Sexual assault occurs in many settings and the perpetrators come from every swath of U.S. society. Yet, as recent incidents and reports make clear, it’s a particularly intractable problem in the military.
The most significant factor, according to advocates, is the perception by victims in the military that they lack the recourses available in the civilian world to bring assailants to justice.
“The military says they have zero tolerance, but in fact that’s not true,” said Dr. Katherine Scheirman, a retired Air Force colonel with more than 20 years of service in the U.S. and abroad. “Having a sexual assault case in your unit is considered something bad, so commanders have had an incredible incentive not to destroy their own careers by prosecuting someone.”
The military has put in place numerous policies and programs to reduce the assaults, notably since the 1991 Tailhook scandal in which Navy pilots were accused of sexually abusing female officers at a Las Vegas convention.
Still the problem persists, as indicated in a recent Pentagon report estimating that 26,000 service members were sexually assaulted last year, compared with 19,000 in 2011. Victims reported 3,374 incidents in 2012; there were convictions in 238 of those cases.
“That means there are thousands of felons walking around — free and dangerous — in the military today,” said U.S. Sen. Barbara Boxer.
Boxer is co-sponsor of a bill that would remove top commanders from the process of deciding whether sexual misconduct cases go to trial. Instead, that decision would rest with officers who are trial counsels with prosecutorial experience.
To advocates for assault victims, that would be a crucial step forward, given Defense Department findings that many victims are of lower rank than their assailants and most fear retaliation if they report the incident.
The missing element is accountability, according to Nancy Parrish of Protect Our Defenders, one of the groups urging changes in the military justice system.
“When military leaders are held accountable for countenancing bad behavior, then you’ll begin to see a shift in the culture,” she said. “They’ve proved they can do this with racial integration. Anyone who countenanced racist behavior would be fired.”
Gen. Martin Dempsey, chairman of the Joint Chiefs of Staff, has conveyed the same message, calling sexual assault “a crime that demands accountability and consequences” and describing it as “a serious problem that we must solve.”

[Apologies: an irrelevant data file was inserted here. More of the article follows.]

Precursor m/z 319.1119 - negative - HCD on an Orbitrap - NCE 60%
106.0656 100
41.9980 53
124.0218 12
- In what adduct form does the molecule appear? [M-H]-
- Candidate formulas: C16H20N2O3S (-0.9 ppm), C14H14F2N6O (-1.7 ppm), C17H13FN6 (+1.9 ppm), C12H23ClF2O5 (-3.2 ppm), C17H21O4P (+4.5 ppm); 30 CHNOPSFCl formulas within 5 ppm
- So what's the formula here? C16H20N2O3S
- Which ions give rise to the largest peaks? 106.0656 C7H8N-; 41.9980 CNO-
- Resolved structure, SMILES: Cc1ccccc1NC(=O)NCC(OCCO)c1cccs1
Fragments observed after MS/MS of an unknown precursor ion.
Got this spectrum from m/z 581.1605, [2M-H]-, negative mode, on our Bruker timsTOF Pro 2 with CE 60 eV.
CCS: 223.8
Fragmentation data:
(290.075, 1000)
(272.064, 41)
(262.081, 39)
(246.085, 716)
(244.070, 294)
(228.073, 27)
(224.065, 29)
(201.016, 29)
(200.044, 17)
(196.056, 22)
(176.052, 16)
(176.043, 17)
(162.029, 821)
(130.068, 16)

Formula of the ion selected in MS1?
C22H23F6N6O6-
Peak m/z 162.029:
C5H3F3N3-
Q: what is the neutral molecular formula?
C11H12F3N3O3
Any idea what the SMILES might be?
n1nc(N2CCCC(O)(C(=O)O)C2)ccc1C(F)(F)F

Some longtime advocates for assault victims say they’ve grown weary of promises to do better.
“They say they are dismayed, saddened, committed to making change, but all their rhetoric really boils down to is, ‘How do we not get caught?’ ” said Paula Coughlin, who as a Navy lieutenant in 1991 was instrumental in bringing the Tailhook scandal to light.
Scheirman, now a physician in Edmond, Okla., said issues of power and control are particularly pronounced in the military.
“Commanders have the power to destroy your career,” she said. “Though 99.9 percent of them don’t, you can’t take that chance. If it was a commander who assaulted you, you’d be delusional to think that if you reported it, any justice would be done.”
Cynthia Smith, a Defense Department spokeswoman, says the military does offer options to assault victims, who can report incidents to a sexual assault response coordinator, a victim advocate, a health care provider or a chaplain.
The contrasts between the military and corporate America are stark to Marene Nyberg Allison, who was in the first class of women at the U.S. Military Academy, graduating in 1980. After six years in the Army, she became an FBI agent, served on a Defense Department advisory committee on women in the military, and is now a senior executive with Johnson & Johnson.
“If I go on a business trip and someone tried to sexually assault me, I could sue them, I could sue the company, I could sue just about everybody,” she said. “In the military, you’re not allowed to do that.”
“At a corporation, no one is asking, ‘Does a woman really belong here?’ ” she said. “You see that in the military — this whole idea of ‘Do women belong here at all?’ ”
Dempsey, among others, suggests that the sexual assault problem has been aggravated by the strains of wars in Iraq and Afghanistan. Professor David Segal, director of the University of Maryland’s Center for Research on Military Organization, said such strains are a key factor in the surge of suicides, spousal abuse and other problems in addition to sexual assault.
“The military has been phenomenally stretched over the last decade — it’s been asked to do too much for too long with too few resources,” he said. “The veneer of civilization is very thin, and the wars have worn it down or cracked it.”